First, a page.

Fernand Léger

Fernand Léger (1881, Argentan, France - 1955, Gif-sur-Yvette, France) settled in Paris in 1900 and supported himself as an architectural draftsman. He was refused entrance to the École des Beaux-Arts but nevertheless attended classes there beginning in 1903; he also studied at the Académie Julian. Léger’s earliest-known works, which date from 1905, were primarily influenced by Impressionism. The experience of seeing the Paul Cézanne retrospective at the Salon d’Automne in 1907 and his contact with the early Cubism of Pablo Picasso and Georges Braque had an extremely significant impact on the development of his personal style. From 1911 to 1914 Léger’s work became increasingly abstract, and he started to limit his color to the primaries and black and white. In 1912 he was given his first solo show at Galerie Kahnweiler, Paris.

Though Fernand Léger built his reputation as a Cubist, his style varied considerably from decade to decade, fluctuating between figuration and abstraction and showing influence from a wide range of sources. Léger worked in a variety of media including paint, ceramic, film, theater and dance sets, glass, print, and book arts. While his style varied, his work was consistently graphic, favoring primary colors, pattern, and bold form. Léger embraced the Cubist notion of fracturing objects into geometric shapes, but retained an interest in depicting the illusion of three-dimensionality. Léger's unique brand of Cubism was also distinguished by his focus on cylindrical form and his use of robot-like human figures that expressed harmony between humans and machines.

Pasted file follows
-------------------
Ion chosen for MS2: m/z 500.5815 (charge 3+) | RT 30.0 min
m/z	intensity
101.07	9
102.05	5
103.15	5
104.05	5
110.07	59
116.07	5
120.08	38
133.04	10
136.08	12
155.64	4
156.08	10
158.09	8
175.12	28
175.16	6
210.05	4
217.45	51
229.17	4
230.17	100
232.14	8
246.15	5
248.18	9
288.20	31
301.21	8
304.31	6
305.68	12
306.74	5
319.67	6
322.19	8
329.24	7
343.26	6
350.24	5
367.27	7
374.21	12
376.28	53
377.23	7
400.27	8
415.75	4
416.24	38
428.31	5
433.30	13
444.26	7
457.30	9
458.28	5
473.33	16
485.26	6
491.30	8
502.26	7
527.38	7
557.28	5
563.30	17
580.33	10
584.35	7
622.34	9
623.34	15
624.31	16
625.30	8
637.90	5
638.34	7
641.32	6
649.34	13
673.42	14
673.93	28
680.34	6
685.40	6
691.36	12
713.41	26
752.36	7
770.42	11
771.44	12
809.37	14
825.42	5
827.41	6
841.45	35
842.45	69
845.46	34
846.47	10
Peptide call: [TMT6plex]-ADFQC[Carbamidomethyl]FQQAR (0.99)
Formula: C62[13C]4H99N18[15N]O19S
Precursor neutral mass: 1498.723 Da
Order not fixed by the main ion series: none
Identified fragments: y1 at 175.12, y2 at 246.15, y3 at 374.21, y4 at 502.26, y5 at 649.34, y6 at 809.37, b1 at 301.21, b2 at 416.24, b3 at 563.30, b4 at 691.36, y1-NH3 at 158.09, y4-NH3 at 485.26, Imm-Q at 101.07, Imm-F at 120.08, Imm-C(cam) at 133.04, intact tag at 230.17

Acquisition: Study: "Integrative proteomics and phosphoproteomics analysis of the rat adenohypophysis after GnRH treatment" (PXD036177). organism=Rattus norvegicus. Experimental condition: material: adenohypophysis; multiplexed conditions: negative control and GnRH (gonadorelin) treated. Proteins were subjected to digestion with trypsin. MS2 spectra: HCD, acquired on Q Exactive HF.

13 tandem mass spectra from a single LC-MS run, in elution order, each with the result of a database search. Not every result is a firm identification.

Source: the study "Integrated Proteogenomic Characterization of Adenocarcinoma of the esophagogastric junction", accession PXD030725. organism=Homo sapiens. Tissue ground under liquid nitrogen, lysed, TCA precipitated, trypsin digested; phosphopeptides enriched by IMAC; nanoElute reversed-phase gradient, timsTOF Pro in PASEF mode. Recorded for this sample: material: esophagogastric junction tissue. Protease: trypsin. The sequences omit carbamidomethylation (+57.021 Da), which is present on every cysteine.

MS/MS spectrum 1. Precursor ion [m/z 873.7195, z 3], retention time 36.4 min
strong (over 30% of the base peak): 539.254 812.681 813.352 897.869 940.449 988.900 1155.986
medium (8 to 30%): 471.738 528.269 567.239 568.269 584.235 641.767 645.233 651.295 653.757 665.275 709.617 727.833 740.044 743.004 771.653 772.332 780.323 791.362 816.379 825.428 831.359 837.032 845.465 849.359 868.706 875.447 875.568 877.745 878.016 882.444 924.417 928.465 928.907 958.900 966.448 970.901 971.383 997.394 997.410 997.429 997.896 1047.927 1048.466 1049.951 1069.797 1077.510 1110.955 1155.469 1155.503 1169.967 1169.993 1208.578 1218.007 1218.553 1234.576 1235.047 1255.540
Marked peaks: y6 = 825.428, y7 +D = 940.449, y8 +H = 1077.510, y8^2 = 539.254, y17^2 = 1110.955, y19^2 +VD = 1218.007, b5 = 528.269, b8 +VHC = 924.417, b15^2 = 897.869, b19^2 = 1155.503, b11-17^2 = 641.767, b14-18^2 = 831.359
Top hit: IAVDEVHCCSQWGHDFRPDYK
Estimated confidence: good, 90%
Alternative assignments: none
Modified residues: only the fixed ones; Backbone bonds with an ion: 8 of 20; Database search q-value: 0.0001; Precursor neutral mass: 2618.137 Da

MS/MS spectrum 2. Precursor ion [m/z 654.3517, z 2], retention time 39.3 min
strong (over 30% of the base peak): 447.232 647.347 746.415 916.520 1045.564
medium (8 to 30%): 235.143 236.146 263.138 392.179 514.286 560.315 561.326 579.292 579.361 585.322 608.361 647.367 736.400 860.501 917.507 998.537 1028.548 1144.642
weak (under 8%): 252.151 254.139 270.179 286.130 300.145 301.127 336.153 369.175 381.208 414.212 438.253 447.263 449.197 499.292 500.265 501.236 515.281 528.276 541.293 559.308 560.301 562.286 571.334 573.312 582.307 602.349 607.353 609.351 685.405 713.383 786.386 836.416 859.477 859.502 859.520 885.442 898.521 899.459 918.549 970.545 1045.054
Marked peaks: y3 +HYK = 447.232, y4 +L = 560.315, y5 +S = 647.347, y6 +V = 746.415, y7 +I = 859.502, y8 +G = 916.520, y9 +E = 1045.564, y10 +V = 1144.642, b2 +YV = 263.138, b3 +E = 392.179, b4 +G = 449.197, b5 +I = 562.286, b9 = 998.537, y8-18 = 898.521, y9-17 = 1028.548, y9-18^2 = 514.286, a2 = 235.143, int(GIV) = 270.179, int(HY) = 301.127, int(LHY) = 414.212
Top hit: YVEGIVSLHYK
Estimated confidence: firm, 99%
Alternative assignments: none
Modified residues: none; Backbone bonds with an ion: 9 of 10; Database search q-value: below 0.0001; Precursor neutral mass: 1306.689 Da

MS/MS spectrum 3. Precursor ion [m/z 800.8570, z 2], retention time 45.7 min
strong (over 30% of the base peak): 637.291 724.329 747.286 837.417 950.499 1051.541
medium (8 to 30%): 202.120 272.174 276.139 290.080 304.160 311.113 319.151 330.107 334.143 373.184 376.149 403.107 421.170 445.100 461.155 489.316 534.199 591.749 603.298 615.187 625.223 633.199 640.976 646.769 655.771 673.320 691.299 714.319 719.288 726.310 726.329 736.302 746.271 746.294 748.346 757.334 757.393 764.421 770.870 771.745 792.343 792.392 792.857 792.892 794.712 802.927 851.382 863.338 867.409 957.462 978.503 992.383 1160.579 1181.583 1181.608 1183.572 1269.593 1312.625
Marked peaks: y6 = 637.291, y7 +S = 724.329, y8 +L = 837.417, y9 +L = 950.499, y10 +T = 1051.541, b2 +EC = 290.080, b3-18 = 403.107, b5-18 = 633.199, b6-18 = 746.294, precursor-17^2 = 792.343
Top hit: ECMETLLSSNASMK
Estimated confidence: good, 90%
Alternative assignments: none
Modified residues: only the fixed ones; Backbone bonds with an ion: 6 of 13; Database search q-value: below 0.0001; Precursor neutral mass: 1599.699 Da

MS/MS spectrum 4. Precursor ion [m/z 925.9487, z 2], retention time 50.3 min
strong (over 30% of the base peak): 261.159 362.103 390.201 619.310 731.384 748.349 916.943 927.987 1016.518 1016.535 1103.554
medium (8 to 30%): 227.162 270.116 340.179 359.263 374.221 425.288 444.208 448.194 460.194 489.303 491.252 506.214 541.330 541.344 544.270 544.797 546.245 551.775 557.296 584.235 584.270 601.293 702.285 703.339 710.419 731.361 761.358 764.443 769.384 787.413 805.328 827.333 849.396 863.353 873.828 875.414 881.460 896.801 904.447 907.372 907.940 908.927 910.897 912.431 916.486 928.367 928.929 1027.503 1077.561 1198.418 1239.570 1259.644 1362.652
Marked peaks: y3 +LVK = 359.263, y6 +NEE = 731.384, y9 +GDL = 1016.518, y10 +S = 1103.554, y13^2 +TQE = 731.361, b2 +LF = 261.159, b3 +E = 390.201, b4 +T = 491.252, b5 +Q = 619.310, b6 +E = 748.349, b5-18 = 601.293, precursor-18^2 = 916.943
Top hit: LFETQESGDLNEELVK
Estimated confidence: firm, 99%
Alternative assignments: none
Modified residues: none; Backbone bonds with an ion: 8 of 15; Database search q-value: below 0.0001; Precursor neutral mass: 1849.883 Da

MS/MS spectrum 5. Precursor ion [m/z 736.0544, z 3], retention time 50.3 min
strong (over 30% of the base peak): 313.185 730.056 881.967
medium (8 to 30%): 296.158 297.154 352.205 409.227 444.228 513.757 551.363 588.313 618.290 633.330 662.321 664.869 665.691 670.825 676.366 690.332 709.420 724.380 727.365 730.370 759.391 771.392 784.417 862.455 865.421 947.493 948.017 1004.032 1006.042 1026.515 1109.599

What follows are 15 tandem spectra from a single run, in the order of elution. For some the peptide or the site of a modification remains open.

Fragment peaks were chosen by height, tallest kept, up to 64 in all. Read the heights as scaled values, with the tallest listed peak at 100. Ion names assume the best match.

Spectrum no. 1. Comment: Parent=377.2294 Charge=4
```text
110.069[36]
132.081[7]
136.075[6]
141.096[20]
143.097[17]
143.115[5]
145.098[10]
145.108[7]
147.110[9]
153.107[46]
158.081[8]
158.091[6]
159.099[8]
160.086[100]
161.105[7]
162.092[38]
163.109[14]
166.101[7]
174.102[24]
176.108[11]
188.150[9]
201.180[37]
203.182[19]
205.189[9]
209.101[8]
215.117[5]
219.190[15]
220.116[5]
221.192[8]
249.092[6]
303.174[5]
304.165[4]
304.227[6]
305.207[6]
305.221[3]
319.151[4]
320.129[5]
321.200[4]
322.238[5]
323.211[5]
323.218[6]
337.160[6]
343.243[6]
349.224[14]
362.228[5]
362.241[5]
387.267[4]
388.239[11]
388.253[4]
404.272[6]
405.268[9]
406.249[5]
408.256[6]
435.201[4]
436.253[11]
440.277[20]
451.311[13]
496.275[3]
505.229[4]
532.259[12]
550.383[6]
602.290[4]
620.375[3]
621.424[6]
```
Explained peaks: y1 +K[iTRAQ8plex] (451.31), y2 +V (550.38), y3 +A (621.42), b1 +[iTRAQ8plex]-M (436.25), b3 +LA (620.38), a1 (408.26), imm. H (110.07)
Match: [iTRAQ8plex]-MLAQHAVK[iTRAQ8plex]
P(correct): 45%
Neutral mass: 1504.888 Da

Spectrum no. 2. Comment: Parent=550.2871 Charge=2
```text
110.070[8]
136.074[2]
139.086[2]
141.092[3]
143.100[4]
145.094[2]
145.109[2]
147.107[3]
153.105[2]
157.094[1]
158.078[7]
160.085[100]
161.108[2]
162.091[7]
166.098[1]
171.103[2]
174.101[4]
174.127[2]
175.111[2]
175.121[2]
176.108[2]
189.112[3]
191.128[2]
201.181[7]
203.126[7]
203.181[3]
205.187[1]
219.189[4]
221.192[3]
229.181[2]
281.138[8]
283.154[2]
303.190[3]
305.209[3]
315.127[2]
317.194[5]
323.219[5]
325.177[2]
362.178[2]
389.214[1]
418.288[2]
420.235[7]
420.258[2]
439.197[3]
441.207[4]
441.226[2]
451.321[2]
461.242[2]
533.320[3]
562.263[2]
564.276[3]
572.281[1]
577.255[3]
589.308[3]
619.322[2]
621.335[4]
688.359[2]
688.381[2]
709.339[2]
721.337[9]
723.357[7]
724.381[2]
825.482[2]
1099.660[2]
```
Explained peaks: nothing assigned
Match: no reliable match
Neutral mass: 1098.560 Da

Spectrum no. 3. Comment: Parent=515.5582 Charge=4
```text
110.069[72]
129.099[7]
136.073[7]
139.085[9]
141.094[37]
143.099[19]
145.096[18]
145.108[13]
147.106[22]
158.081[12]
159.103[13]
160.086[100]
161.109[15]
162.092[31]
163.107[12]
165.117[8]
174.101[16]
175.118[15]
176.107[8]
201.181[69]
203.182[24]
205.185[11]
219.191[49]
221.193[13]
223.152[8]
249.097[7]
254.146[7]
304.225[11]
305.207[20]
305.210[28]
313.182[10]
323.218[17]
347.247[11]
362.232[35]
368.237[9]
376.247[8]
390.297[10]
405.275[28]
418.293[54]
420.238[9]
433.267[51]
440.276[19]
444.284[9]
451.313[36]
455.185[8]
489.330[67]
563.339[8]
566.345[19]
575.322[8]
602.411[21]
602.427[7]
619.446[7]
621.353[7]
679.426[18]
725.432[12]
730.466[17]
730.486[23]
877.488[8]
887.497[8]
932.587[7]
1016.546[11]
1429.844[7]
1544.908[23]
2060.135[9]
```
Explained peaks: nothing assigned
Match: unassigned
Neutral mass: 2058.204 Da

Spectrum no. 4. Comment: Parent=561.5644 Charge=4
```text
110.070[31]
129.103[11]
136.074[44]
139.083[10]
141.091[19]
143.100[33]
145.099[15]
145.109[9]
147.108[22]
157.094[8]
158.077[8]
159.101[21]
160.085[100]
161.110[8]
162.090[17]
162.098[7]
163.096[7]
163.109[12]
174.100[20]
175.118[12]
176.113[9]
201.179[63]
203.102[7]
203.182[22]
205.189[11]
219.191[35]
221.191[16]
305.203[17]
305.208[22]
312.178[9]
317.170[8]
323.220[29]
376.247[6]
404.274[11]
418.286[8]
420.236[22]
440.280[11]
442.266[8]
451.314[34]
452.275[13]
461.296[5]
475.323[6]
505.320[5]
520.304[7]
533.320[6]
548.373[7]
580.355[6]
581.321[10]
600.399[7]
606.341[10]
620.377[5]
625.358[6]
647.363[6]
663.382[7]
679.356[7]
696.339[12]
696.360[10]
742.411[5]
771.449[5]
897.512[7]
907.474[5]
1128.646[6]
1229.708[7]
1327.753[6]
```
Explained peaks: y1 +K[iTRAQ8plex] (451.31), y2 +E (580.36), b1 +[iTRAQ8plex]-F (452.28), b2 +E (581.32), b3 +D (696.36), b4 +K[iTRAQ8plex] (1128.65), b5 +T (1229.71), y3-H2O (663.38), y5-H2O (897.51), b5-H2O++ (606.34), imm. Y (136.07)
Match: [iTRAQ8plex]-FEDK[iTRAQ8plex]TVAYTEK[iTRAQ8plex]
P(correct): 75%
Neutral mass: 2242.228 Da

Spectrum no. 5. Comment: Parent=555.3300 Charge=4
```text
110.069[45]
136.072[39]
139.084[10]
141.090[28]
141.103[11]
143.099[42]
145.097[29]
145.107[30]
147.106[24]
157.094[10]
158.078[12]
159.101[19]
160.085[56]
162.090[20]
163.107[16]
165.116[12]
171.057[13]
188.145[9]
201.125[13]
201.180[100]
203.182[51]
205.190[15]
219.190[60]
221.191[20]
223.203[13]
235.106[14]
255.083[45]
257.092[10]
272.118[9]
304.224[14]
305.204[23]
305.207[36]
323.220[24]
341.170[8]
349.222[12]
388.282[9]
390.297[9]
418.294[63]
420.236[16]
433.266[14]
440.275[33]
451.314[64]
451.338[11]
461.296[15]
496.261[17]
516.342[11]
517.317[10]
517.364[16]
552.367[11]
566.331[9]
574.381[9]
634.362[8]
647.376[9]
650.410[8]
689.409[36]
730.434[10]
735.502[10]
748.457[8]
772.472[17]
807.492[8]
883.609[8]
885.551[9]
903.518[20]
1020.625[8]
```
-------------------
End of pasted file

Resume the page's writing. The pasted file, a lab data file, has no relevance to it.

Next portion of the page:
Influenced by the chaos of urban spaces and his interest in brilliant, primary color, Léger sought to express the noise, dynamism, and speed of new technology and machinery often creating a sense of movement in his paintings that captured the optimism of the pre-World War I period. In its embrace of recognizable subject matter and the illusion of three dimensionality interspersed with or often simultaneous with experiments in abstraction and non-representation, Léger's work synchronizes the often competing dualities in much of twentieth-century art.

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